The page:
The Vulture, pp.98-99.

[Three Hundred Animals Contents]

IS somewhat bigger than the Eagle, but has not that noble spirit, which distinguishes the king of the air. His beak is large, and crooked at the end. His sense of smelling is very sagacious, so that he can perceive the savour of dead carcases from afar. His neck is for the most part bare of feathers, and his craw hangs like a bag before his breast; the whole from the neck is covered with soft down; and below hangs a tuff of hair, resembling those of a quadruped; the tongue is bifid. This bird, compared to the Eagle, has an ignominious, mean look; his claws are strong, and enable him to seize most powerfully on his prey, and even to dig out half-buried carrions, which he will always prefer to fresh meat. This bird is a native of nearly all parts of Europe, but unknown in England. The general colour is a dingy white. 

The King of the Vultures is a species, whose head, eyes, and beak, are adorned with red cartilaginous appendages; his back is of a brown colour, and his neck ornamented with reddish feathers. These birds build in general among the rocks, in lofty places, which they make resound with horrid screamings, in search of their prey, or when disputing and wrangling for the possession of a nest-hole in the cliffs, or the choice of a female in the flock.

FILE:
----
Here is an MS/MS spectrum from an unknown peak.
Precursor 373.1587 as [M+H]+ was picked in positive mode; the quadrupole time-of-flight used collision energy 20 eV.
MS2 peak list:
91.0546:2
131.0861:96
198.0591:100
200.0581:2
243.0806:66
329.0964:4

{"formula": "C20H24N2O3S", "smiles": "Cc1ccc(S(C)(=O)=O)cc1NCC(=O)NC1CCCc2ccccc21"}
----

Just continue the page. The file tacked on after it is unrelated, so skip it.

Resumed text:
In Mythology, the Vulture is represented gnawing the liver and heart of Tityus and Prometheus, as a punishment for their impious audacity. And Satan is compared to this bird by Milton: 

“As when a Vulture on Imaus bred, 

Whose snowy ridge the roving Tartar bounds, 

Dislodging from a region scarce of prey, 

To gorge the flesh of lambs or yeanling kids, 

On hills where flocks are fed, flies toward the springs 

Of Ganges or Hydaspes —” 

——————————————————–PARADISE LOST, B. iii. 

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